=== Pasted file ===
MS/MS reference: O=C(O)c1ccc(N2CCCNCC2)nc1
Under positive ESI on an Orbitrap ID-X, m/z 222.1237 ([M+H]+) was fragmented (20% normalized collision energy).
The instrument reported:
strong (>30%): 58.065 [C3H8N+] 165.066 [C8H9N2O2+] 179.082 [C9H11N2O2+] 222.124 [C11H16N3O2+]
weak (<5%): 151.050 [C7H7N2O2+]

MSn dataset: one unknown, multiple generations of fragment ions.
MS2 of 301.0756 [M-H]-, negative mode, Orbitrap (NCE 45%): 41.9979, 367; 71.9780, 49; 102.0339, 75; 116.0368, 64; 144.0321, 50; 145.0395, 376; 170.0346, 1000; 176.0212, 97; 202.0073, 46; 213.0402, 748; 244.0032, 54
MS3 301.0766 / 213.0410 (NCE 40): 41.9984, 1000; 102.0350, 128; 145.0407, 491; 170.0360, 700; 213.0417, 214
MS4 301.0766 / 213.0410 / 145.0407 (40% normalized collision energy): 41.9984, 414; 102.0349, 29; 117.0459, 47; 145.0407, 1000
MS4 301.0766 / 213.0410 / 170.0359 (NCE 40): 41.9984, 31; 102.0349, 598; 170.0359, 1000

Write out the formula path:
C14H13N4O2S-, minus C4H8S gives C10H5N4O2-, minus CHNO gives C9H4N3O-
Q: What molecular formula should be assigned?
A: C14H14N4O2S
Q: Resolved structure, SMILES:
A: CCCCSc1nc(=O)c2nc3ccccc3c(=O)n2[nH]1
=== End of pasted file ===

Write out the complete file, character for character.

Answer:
MS/MS reference: O=C(O)c1ccc(N2CCCNCC2)nc1
Under positive ESI on an Orbitrap ID-X, m/z 222.1237 ([M+H]+) was fragmented (20% normalized collision energy).
The instrument reported:
strong (>30%): 58.065 [C3H8N+] 165.066 [C8H9N2O2+] 179.082 [C9H11N2O2+] 222.124 [C11H16N3O2+]
weak (<5%): 151.050 [C7H7N2O2+]

MSn dataset: one unknown, multiple generations of fragment ions.
MS2 of 301.0756 [M-H]-, negative mode, Orbitrap (NCE 45%): 41.9979, 367; 71.9780, 49; 102.0339, 75; 116.0368, 64; 144.0321, 50; 145.0395, 376; 170.0346, 1000; 176.0212, 97; 202.0073, 46; 213.0402, 748; 244.0032, 54
MS3 301.0766 / 213.0410 (NCE 40): 41.9984, 1000; 102.0350, 128; 145.0407, 491; 170.0360, 700; 213.0417, 214
MS4 301.0766 / 213.0410 / 145.0407 (40% normalized collision energy): 41.9984, 414; 102.0349, 29; 117.0459, 47; 145.0407, 1000
MS4 301.0766 / 213.0410 / 170.0359 (NCE 40): 41.9984, 31; 102.0349, 598; 170.0359, 1000

Write out the formula path:
C14H13N4O2S-, minus C4H8S gives C10H5N4O2-, minus CHNO gives C9H4N3O-
Q: What molecular formula should be assigned?
A: C14H14N4O2S
Q: Resolved structure, SMILES:
A: CCCCSc1nc(=O)c2nc3ccccc3c(=O)n2[nH]1